Review — LIMA: Less Is More for Alignment

LIMA, Quality is More Important Than Quantity

Sik-Ho Tsang
7 min readMay 28, 2023
Yann LeCun Tweeted About LIMA on 22th May 2023

LIMA: Less Is More for Alignment,
LIMA, by Meta AI, Carnegie Mellon University, University of Southern California, and Tel Aviv University,
2023 arXiv v1 (Sik-Ho Tsang @ Medium)

Language Model
1991 … 2022
[GPT-NeoX-20B] [GPT-3.5, InstructGPT] [GLM] [MT-NLG 530B] [Chinchilla] [PaLM] [AlexaTM] [BLOOM] [AlexaTM 20B] [OPT] [Switch Transformers] [LaMDA] [LoRA] [Galactica] 2023 [GPT-4] [LLaMA]
==== My Other Paper Readings Are Also Over Here ====

  • LIMA is proposed, where a 65B parameter LLaMa language model is fine-tuned with the standard supervised loss on only 1,000 carefully curated prompts and responses, without any reinforcement learning or human preference modeling.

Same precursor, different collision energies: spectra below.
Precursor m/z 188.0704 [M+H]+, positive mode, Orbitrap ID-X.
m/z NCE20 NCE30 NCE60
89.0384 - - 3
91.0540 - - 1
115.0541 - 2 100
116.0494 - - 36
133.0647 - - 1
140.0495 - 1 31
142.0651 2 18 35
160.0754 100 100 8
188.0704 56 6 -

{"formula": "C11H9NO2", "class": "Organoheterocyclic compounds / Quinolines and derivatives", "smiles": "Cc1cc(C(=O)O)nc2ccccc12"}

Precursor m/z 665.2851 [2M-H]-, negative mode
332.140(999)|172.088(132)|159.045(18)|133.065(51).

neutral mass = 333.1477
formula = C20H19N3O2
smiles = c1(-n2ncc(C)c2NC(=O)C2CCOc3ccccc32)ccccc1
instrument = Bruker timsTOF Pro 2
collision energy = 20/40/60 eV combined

• LIMA demonstrates remarkably strong performance, generalize well to unseen tasks.


  1. Superficial Alignment Hypothesis
  2. Alignment Data
  3. LIMA Training
  4. Results

1. Superficial Alignment Hypothesis

A model’s knowledge and capabilities are learnt almost entirely during pretraining, while alignment teaches it which sub-distribution of formats should be used when interacting with users.

If this hypothesis is correct, and alignment is largely about learning style. The pretrained model can be sufficiently tuned with a rather small set of examples.

2. Alignment Data

2.1. Prompts & Responses

Training prompts (inputs) and responses (outputs), and test prompts for AI assistant.

750 top questions and answers from community forums, such as Stack Exchange and wikiHow, sampling for quality and diversity.

In addition, authors manually write 250 examples of prompts and responses, while optimizing for task diversity and emphasizing a uniform response style in the spirit of an AI assistant.